nonsensical arguments by the Cuban delegate justifying his anti-Zionist vote.
Jews shared the same fate as Christians in being discriminated against in jobs
and universities. In the late sixties some were sent to the UMAP (Unidades
Militares de Ayuda a la Producción), forced labor camps for young political
dissenters, religious people, gays, and exit applicants. All Jewish activists
were closely under surveillance all the time. And also those "non-Jewish
Jews" who reached positions in the Army bodies, Communist Party,
bureaucratic structures of power and professional relevance had to work twice as
hard and to show much more loyalty to reach and keep their status.
in the nineties
1991, the Communist Party of Cuba changed its policy of opposition to religion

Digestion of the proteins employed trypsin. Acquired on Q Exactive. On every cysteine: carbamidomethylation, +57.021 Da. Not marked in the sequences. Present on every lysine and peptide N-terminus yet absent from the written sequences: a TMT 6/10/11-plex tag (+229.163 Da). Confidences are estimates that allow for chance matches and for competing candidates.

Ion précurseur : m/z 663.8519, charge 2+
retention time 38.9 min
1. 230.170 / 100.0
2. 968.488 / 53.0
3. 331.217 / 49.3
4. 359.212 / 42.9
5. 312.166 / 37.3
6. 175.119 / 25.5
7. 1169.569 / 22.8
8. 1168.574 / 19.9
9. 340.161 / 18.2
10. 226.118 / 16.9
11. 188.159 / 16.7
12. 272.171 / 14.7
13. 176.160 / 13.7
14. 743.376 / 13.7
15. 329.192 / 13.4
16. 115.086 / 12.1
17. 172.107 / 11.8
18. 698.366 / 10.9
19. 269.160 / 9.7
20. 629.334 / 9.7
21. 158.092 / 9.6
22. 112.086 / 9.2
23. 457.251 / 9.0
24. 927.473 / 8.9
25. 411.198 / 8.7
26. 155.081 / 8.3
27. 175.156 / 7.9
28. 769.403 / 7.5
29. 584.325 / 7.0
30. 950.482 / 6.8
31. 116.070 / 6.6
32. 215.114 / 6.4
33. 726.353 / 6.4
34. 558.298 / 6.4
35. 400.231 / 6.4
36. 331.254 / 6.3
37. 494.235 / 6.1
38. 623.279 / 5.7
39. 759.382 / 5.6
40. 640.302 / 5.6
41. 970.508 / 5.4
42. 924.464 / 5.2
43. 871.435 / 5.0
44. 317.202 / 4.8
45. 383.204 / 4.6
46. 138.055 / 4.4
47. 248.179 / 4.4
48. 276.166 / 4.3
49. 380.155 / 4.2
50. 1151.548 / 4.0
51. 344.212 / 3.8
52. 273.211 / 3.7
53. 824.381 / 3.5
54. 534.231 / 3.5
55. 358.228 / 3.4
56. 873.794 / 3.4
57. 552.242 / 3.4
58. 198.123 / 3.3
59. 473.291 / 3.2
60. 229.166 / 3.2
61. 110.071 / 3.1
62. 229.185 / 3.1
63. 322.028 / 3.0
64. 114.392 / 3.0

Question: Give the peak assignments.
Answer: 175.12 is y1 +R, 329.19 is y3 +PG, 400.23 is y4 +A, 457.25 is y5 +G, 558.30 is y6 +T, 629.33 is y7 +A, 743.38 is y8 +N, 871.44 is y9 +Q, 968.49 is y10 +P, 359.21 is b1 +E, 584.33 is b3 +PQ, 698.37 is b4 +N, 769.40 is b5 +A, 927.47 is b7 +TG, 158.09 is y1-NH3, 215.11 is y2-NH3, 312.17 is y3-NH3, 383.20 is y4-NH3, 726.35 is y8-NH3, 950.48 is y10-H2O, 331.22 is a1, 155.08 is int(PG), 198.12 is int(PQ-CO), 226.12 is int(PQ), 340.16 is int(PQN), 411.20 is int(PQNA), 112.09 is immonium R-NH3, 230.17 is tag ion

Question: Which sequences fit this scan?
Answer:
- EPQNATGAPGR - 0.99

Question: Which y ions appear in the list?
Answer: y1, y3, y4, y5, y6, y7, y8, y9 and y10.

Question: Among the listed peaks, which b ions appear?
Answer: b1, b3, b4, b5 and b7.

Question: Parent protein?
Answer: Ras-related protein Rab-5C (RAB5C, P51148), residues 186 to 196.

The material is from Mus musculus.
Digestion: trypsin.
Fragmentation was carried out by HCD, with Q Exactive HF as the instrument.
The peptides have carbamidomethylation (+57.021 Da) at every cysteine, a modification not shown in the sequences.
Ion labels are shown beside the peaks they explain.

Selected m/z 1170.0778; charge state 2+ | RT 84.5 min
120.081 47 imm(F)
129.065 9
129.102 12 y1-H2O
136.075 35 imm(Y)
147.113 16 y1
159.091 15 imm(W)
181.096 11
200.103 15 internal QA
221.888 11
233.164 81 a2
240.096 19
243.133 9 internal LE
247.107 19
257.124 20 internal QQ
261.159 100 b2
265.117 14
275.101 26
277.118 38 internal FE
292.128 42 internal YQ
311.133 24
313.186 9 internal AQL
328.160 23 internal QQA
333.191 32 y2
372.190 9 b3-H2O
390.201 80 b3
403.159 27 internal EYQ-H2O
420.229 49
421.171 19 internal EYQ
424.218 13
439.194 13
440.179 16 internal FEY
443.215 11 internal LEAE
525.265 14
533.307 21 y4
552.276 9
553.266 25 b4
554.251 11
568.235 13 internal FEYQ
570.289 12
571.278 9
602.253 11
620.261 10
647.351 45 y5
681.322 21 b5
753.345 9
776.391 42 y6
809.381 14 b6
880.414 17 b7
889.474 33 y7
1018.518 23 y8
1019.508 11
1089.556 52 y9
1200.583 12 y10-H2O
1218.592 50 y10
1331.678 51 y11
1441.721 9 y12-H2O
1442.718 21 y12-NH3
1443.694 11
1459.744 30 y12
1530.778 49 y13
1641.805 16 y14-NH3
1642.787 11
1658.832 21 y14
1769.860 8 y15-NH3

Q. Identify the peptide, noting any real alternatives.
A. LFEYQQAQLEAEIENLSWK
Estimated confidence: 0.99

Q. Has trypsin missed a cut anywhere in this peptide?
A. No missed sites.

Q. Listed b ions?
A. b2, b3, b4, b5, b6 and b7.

and opened its doors to believers of any religions. In practical terms this
meant that thousands of Communists began to attend churches and synagogues. And
maybe a few religious Communists were accepted as members in the Party. This
change of policy, and the disastrous economic situation in Cuba after the
disappearance of Soviet Union - main supplier of financial and economic aid to
Cuba -, brought many "non-Jewish Jews" to the community. The fall of
Berlin Wall was for Cuba the failure of ideology and the beginning of hard times
of hunger and despair.
has now its worst rates of malnutrition, suicide, poverty, unemployment,
diseases, prostitution, and uncertainty of the last fifty years.
those who are coming to the Jewish community are welcome, no matter who they
were or how much they cursed their Jewish roots. In Hebrew, teshuvah means
"return" and it is the word for repentance. And it is never too late
for teshuvah, to come back to the right way.
1992, the American Jewish Joint Distribution Committee began to give a special
attention to Cuban Jews: rabbis and specialists are regularly sent to help the
community to organize, to improve the education, to perform conversions,
circumcisions, and weddings, as well to supply the spiritual and physical needs
of the community.
organizations and communities have increased their support by donating school